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Behavioral Economics For Dummies® by Morris Altman, PhD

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Chapter 15

Deciphering Behavioral Finance

In This Chapter

arrow Defining behavioral finance

arrow Exploring efficient markets

arrow Introducing irrational exuberance

arrow Examining bubbles and busts as a preface to inefficient markets

The conventional finance point of view assumes that financial markets are efficient — asset prices (the prices of bonds and stocks, for example) reflect the fundamental economic values (the nuts and bolts of the real-world economy) that they represent. It also assumes that individuals typically behave in a manner that’s consistent with asset prices, reflecting their fundamental values. Only this type if behavior is considered to be rational.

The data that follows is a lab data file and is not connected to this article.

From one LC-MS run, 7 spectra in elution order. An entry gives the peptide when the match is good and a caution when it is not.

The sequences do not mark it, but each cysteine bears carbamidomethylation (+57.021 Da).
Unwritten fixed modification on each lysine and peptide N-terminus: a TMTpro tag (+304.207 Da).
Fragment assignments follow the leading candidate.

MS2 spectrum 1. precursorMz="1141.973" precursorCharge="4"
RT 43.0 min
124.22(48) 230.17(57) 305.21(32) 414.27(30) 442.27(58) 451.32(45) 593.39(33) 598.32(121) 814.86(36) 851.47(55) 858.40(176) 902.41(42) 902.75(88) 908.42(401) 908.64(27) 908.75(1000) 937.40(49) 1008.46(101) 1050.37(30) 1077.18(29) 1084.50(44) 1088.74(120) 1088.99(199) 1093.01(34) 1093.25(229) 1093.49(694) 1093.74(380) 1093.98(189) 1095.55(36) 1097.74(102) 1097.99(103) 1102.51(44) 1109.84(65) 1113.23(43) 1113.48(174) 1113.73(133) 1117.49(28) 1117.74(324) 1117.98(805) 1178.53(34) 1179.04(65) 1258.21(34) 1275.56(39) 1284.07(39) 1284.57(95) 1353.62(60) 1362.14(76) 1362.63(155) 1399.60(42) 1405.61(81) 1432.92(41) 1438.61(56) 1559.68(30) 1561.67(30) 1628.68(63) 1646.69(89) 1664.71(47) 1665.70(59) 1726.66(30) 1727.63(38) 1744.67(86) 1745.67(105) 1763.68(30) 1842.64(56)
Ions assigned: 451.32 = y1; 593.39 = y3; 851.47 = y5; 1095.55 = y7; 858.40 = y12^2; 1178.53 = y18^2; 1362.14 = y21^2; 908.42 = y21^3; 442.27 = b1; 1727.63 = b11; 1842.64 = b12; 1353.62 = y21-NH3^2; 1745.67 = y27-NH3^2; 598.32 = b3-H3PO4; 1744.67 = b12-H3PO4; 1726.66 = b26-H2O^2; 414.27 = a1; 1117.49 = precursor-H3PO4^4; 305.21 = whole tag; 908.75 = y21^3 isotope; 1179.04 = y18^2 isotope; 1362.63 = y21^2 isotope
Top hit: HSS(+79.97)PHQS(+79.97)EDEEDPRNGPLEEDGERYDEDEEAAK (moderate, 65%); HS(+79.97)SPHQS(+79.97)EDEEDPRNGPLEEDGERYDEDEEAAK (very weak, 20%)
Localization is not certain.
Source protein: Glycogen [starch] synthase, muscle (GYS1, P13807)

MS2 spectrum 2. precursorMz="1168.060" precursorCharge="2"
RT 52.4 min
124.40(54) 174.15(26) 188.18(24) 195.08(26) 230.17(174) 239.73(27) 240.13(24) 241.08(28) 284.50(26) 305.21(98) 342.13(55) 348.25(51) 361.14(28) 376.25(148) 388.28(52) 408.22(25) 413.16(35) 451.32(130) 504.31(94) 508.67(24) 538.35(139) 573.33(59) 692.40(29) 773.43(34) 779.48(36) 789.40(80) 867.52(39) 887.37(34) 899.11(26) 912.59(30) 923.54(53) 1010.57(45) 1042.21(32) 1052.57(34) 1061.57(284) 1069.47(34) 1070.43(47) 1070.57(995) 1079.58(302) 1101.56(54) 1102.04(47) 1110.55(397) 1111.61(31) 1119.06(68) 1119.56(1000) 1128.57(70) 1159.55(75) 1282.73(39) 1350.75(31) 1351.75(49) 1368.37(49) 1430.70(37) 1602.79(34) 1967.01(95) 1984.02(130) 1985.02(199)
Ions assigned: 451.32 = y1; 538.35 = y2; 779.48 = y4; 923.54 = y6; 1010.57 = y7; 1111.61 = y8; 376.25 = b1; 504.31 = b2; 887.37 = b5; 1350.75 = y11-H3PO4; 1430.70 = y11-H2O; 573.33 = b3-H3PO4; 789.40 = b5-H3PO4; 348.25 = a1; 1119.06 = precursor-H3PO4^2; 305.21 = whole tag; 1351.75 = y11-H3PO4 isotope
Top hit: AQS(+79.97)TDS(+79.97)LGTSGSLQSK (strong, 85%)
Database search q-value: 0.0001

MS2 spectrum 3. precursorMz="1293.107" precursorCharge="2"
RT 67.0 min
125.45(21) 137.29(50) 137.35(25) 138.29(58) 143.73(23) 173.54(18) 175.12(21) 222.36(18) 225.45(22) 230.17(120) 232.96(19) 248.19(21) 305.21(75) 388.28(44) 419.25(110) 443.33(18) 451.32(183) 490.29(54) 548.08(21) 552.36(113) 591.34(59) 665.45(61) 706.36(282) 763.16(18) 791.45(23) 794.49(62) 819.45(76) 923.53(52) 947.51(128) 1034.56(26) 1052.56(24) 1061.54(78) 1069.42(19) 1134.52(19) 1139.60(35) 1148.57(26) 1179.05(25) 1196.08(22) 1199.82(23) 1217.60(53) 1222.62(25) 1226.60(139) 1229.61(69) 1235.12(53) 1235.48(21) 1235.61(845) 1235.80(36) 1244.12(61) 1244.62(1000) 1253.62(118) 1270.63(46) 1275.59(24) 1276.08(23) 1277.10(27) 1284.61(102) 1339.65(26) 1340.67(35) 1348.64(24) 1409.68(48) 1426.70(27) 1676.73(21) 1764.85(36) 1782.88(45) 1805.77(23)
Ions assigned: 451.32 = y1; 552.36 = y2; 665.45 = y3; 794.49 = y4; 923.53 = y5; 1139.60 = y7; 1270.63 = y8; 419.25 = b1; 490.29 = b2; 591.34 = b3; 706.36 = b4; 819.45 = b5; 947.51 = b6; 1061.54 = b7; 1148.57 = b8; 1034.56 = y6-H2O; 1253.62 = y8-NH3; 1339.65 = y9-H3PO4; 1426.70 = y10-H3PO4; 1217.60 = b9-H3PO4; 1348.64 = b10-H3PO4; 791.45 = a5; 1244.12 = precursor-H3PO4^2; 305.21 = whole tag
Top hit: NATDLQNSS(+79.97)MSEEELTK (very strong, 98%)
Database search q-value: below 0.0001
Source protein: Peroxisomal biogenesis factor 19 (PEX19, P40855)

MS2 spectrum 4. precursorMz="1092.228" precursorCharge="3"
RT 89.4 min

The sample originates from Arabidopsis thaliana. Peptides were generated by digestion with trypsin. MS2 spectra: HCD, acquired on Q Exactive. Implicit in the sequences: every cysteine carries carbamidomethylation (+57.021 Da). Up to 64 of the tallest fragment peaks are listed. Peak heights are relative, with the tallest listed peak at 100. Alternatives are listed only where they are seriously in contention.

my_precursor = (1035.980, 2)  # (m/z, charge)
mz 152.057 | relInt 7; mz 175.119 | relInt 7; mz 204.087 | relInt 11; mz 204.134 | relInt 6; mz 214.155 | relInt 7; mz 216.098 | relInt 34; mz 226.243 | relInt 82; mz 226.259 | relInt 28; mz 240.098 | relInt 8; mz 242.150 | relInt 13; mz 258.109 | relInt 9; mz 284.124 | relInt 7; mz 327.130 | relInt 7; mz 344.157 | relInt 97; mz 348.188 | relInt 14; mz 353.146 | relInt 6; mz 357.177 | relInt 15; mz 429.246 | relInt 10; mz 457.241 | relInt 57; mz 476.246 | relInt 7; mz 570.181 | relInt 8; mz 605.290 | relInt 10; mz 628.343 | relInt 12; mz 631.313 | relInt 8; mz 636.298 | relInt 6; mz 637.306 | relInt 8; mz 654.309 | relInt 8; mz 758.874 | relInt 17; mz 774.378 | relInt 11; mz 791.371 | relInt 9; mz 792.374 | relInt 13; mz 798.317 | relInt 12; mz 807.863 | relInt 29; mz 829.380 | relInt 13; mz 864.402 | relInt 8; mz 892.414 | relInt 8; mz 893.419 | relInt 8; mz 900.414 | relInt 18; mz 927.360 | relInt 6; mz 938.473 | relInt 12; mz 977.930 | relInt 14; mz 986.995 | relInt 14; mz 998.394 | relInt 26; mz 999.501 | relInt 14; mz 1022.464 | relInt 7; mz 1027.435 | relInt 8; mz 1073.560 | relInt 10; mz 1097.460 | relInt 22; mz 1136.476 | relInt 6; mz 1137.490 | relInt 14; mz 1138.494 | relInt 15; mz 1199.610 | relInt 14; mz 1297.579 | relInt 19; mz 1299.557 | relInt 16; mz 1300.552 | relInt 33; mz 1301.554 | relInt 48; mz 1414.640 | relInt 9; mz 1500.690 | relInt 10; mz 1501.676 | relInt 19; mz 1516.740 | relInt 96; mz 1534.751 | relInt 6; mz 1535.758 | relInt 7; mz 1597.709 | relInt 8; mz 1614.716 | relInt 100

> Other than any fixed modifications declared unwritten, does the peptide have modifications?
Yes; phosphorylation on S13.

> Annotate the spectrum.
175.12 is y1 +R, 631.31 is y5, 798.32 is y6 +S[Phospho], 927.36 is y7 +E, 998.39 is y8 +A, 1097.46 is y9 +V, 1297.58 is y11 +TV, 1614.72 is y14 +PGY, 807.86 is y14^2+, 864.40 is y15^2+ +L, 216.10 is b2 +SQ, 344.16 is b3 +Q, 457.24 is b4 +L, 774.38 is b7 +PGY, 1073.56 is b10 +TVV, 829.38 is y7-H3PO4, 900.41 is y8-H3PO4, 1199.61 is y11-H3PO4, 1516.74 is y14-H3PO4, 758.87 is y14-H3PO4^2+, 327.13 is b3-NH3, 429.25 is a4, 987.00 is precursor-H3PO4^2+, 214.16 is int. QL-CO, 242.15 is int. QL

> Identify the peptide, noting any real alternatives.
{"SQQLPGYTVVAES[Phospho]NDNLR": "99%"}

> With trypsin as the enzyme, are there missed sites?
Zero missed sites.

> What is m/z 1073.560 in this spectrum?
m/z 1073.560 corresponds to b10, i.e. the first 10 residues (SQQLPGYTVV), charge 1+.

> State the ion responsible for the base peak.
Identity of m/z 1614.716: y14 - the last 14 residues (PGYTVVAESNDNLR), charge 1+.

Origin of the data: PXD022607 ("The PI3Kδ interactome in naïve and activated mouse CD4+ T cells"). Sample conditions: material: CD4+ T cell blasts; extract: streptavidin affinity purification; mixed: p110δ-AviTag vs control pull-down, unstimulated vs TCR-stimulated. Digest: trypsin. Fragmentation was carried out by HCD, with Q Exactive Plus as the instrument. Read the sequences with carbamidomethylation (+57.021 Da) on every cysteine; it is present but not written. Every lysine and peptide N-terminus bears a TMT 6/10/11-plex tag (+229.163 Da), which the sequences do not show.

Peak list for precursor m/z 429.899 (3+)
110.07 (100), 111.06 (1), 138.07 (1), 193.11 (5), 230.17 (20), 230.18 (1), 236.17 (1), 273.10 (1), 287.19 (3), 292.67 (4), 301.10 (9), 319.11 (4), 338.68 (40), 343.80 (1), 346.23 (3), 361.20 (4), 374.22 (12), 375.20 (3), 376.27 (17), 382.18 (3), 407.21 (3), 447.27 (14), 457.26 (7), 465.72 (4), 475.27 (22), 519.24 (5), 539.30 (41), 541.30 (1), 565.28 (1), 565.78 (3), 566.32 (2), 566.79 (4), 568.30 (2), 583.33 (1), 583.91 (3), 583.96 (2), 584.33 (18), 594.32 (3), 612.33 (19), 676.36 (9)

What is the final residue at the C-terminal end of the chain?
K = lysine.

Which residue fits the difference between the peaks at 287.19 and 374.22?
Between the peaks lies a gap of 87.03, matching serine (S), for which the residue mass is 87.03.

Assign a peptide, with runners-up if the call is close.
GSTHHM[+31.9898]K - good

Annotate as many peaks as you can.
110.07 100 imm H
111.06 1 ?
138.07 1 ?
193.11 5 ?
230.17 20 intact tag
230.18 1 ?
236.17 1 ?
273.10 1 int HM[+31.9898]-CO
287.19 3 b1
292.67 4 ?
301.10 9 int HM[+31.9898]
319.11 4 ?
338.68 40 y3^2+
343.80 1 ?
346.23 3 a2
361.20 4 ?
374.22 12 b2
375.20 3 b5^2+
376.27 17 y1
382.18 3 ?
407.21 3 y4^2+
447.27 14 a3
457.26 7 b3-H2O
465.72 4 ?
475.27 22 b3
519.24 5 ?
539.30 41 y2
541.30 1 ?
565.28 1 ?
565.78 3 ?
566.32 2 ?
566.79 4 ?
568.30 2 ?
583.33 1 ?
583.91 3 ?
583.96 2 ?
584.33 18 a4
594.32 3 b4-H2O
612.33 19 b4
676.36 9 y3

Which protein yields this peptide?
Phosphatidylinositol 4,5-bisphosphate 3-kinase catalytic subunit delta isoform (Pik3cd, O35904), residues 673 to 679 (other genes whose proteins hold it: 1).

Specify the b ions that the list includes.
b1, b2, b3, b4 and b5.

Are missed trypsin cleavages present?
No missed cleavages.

Behavioral finance challenges this perspective, arguing that asset prices don’t necessarily reflect the fundamentals in financial markets and, therefore, can be highly inefficient, with asset prices persistently deviating from their fundamental values. This can be reflected in booms and busts.

In this chapter, I discuss how financial markets can be inefficient and how such inefficiency can be a product of what some behavioral economists ...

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